Brunch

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Brunch is a combination of breakfast and lunch .[1] The term is a portmanteau of breakfast and lunch. Brunch has its origins in Church guidelines which require a period of fasting before taking communion, meaning the congregation must wait to eat until after Sunday Mass. Brunch was therefore developed as a heavy meal meant to take the place of both breakfast and lunch. While common in the United States and Canada, according to Punch magazine, the term was introduced in Britain around 1896 by Hunter's Weekly, then becoming student slang.[2] Other sources claim that the term was invented by New York Morning Sun reporter Frank Ward O'Malley based on the typical mid-day eating habits of a newspaper reporter.[3][4]

A meal is not usually considered brunch if it is started before 10 am, such meals would still be considered breakfast. Typically brunch is had at around 10 am, close to lunch time but still before. Brunch is usually eaten in the late morning[5]. Some colleges and hostels serve brunch, especially on Sundays and holidays. Such brunches are often serve-yourself buffets, but menu-ordered meals may be available instead of, or with, the buffet. The meal usually involves standard breakfast foods such as eggs, sausages, bacon, ham, fruits, pastries, pancakes, and the like. However, it can include almost any other type of food served throughout the day. Buffets may have quiche, large roasts of meat or poultry, cold seafood like shrimp and smoked fish, salads, soups, vegetable dishes, many types of breadstuffs, and desserts of all sorts. Mimosas, Ramos gin fizzes, brandy milk punches, Bellinis, and bloody marys are popular brunch cocktails.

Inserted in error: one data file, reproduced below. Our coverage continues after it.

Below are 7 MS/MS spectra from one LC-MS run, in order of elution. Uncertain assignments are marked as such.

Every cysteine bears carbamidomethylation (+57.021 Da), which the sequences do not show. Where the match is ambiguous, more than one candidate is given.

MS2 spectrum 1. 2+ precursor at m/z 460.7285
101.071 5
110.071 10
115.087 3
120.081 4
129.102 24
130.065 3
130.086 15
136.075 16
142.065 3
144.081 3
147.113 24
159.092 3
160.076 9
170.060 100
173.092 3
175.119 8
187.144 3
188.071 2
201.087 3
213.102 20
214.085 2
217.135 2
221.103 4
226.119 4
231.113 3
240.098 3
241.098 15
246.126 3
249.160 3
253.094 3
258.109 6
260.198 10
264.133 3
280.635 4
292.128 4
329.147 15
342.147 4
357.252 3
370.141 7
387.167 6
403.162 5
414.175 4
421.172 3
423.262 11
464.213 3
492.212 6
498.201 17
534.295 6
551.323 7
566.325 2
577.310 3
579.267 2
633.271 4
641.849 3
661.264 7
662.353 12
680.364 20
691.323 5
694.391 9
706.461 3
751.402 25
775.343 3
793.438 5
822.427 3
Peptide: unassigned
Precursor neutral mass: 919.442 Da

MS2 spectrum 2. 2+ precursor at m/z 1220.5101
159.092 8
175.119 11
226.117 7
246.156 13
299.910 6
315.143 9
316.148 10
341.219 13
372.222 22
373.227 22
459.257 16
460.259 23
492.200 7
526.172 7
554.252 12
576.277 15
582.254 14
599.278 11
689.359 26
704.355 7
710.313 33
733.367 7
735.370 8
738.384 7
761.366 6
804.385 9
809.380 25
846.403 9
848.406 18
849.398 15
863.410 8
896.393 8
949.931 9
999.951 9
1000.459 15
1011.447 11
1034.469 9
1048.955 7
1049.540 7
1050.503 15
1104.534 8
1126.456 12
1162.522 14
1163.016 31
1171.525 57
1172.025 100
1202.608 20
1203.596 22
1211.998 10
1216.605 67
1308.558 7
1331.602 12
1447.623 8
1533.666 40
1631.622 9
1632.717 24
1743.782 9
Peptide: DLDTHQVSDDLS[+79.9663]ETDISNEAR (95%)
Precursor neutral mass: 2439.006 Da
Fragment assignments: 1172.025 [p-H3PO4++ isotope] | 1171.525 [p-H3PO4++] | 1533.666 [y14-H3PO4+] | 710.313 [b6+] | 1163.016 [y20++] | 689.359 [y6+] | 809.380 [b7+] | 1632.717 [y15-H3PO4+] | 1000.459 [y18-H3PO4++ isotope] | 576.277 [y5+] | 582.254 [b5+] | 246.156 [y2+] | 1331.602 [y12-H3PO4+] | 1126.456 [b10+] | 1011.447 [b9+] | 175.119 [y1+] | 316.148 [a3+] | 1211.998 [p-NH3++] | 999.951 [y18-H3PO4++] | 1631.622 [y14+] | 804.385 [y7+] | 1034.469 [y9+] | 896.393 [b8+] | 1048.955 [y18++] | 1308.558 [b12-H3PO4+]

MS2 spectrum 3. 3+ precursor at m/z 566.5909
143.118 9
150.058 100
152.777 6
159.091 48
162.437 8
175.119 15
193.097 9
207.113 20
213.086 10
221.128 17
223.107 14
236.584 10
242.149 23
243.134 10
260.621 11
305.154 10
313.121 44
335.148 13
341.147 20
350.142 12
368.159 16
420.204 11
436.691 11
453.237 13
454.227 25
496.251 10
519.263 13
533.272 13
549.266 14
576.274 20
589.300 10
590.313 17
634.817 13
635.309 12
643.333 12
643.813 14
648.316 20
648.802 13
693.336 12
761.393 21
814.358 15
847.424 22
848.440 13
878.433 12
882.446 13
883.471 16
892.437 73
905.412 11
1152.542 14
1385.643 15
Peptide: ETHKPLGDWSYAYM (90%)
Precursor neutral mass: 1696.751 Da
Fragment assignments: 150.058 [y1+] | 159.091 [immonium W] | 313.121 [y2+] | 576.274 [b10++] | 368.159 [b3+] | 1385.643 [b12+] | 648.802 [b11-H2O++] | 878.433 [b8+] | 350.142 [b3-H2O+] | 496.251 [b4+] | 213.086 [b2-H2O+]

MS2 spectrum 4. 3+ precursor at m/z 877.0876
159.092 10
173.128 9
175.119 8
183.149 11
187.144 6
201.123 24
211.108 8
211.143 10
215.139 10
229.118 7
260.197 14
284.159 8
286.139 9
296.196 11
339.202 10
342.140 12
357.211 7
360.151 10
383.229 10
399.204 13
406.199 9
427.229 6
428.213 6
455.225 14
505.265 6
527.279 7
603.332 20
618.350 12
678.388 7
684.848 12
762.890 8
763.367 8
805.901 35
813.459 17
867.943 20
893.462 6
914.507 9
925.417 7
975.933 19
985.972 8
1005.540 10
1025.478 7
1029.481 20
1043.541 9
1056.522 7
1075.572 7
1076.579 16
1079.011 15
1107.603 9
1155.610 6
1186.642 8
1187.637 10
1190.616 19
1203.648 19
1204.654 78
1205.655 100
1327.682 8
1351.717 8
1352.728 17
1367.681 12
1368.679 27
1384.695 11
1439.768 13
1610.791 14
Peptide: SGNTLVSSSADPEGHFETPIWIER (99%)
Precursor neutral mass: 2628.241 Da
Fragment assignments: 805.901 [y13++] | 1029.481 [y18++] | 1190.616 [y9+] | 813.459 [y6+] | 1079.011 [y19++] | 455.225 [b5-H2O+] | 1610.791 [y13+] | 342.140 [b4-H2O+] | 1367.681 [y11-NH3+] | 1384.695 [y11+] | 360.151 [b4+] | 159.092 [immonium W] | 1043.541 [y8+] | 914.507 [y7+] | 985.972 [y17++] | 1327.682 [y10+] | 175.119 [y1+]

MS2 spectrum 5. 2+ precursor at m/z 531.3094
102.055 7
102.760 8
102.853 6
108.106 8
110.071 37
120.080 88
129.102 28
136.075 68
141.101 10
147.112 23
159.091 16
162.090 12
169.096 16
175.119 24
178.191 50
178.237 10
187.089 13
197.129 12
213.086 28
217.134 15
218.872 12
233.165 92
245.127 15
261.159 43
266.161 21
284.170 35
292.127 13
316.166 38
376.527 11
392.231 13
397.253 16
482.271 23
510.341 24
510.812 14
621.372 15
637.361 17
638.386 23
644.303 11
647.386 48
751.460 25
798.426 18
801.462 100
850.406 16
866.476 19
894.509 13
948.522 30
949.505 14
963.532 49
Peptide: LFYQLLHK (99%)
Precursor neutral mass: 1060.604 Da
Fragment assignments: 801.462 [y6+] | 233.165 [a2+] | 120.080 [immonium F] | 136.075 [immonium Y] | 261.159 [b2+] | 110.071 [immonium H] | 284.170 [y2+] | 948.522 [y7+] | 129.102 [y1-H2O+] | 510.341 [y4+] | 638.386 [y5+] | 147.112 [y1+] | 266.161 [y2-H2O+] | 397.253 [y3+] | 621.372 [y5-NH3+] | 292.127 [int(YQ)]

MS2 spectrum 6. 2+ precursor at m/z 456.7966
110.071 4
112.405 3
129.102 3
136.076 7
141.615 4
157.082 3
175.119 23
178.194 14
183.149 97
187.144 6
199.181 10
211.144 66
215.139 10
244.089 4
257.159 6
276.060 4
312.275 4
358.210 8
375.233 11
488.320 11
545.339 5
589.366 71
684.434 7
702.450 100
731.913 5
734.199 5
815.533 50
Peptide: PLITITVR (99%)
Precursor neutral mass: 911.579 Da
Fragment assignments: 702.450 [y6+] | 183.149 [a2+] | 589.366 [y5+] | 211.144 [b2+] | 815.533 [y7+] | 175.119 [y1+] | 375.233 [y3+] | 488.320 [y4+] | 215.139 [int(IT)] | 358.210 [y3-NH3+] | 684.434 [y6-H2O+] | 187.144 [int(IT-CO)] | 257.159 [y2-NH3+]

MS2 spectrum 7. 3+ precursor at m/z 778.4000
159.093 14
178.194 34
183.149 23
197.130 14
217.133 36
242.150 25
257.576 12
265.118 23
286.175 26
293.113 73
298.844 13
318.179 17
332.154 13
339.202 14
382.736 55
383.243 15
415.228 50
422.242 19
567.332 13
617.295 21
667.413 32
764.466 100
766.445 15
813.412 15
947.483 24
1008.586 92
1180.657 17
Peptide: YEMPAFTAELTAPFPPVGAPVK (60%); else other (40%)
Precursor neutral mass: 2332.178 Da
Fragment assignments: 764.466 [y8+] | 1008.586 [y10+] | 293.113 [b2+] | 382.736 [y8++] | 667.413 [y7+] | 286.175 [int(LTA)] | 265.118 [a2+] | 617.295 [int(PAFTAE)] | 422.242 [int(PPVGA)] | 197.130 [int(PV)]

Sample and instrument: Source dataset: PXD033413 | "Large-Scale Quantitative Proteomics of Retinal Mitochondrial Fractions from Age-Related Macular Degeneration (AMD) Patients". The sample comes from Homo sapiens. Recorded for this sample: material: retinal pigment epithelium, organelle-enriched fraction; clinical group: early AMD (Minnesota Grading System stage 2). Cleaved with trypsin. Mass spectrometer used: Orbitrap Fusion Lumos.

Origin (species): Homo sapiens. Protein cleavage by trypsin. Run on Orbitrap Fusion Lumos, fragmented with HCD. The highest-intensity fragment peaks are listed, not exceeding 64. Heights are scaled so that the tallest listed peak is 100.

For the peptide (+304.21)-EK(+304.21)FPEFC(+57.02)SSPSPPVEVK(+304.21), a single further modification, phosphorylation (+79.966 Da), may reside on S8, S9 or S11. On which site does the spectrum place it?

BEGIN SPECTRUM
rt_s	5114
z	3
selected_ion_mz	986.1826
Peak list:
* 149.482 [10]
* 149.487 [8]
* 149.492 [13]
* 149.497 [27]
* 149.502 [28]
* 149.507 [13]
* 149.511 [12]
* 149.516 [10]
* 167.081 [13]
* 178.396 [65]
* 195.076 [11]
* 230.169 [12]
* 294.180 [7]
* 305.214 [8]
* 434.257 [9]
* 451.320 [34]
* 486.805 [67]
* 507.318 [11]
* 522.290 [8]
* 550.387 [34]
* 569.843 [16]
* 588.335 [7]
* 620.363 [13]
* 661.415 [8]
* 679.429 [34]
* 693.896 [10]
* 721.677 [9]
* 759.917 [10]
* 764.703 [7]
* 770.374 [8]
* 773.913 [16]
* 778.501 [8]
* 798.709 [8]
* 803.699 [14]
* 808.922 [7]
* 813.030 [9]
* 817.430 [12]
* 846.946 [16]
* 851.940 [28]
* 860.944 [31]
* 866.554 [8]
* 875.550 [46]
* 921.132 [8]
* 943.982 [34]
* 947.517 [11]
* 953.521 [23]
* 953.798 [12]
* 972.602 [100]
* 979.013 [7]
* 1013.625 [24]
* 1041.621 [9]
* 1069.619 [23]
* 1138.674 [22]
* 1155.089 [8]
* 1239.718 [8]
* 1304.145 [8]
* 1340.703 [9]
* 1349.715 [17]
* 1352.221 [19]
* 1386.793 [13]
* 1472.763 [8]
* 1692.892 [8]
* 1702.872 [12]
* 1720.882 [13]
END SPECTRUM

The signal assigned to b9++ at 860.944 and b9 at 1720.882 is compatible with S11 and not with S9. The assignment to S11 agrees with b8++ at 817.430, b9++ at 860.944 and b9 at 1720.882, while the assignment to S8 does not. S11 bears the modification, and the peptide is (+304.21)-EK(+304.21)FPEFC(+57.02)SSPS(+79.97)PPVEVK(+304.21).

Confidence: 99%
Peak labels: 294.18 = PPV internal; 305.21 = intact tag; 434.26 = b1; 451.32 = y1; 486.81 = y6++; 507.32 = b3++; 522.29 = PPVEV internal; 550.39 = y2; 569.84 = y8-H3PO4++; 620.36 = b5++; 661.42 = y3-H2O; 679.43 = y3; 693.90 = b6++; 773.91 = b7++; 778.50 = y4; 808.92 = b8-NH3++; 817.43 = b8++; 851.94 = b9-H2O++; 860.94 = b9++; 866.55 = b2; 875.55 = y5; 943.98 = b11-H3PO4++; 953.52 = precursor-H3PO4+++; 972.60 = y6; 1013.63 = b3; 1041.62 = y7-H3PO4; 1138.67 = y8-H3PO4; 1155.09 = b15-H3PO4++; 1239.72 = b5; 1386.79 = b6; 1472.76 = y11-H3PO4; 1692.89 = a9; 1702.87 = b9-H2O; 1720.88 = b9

The dim sum brunch is a popular meal in Chinese restaurants worldwide.[6] It consists of a wide variety of stuffed bao (buns), dumplings, and other savory or sweet food items which have been steamed, deep-fried, or baked. Customers select small portions from passing carts, as the kitchen continuously produces and sends out more freshly-prepared dishes. Dim sum is usually eaten as a mid-morning, midday, or mid-afternoon teatime.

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